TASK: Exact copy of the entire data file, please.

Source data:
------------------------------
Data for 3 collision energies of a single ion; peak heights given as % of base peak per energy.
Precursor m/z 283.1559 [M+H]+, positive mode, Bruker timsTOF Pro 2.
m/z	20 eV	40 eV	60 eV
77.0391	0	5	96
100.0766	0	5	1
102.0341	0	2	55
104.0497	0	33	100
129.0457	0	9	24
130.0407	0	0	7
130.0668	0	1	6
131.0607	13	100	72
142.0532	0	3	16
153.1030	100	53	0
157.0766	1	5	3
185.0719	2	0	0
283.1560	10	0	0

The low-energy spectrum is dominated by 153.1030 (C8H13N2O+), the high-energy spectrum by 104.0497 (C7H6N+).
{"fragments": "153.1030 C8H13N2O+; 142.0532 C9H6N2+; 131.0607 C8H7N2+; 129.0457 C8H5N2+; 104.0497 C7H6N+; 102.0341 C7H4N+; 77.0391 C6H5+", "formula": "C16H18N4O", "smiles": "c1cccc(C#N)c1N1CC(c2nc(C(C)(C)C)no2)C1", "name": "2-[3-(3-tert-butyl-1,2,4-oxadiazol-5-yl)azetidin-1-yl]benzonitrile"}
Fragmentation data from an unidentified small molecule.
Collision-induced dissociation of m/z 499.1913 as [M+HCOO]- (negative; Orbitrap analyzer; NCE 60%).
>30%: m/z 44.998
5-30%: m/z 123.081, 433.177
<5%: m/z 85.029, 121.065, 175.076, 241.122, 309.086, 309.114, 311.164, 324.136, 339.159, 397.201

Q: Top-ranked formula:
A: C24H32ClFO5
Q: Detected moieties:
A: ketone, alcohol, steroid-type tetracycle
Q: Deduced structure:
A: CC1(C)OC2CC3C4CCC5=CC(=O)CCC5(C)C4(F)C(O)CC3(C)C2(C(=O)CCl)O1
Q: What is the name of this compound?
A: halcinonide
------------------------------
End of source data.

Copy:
Data for 3 collision energies of a single ion; peak heights given as % of base peak per energy.
Precursor m/z 283.1559 [M+H]+, positive mode, Bruker timsTOF Pro 2.
m/z	20 eV	40 eV	60 eV
77.0391	0	5	96
100.0766	0	5	1
102.0341	0	2	55
104.0497	0	33	100
129.0457	0	9	24
130.0407	0	0	7
130.0668	0	1	6
131.0607	13	100	72
142.0532	0	3	16
153.1030	100	53	0
157.0766	1	5	3
185.0719	2	0	0
283.1560	10	0	0

The low-energy spectrum is dominated by 153.1030 (C8H13N2O+), the high-energy spectrum by 104.0497 (C7H6N+).
{"fragments": "153.1030 C8H13N2O+; 142.0532 C9H6N2+; 131.0607 C8H7N2+; 129.0457 C8H5N2+; 104.0497 C7H6N+; 102.0341 C7H4N+; 77.0391 C6H5+", "formula": "C16H18N4O", "smiles": "c1cccc(C#N)c1N1CC(c2nc(C(C)(C)C)no2)C1", "name": "2-[3-(3-tert-butyl-1,2,4-oxadiazol-5-yl)azetidin-1-yl]benzonitrile"}
Fragmentation data from an unidentified small molecule.
Collision-induced dissociation of m/z 499.1913 as [M+HCOO]- (negative; Orbitrap analyzer; NCE 60%).
>30%: m/z 44.998
5-30%: m/z 123.081, 433.177
<5%: m/z 85.029, 121.065, 175.076, 241.122, 309.086, 309.114, 311.164, 324.136, 339.159, 397.201

Q: Top-ranked formula:
A: C24H32ClFO5
Q: Detected moieties:
A: ketone, alcohol, steroid-type tetracycle
Q: Deduced structure:
A: CC1(C)OC2CC3C4CCC5=CC(=O)CCC5(C)C4(F)C(O)CC3(C)C2(C(=O)CCl)O1
Q: What is the name of this compound?
A: halcinonide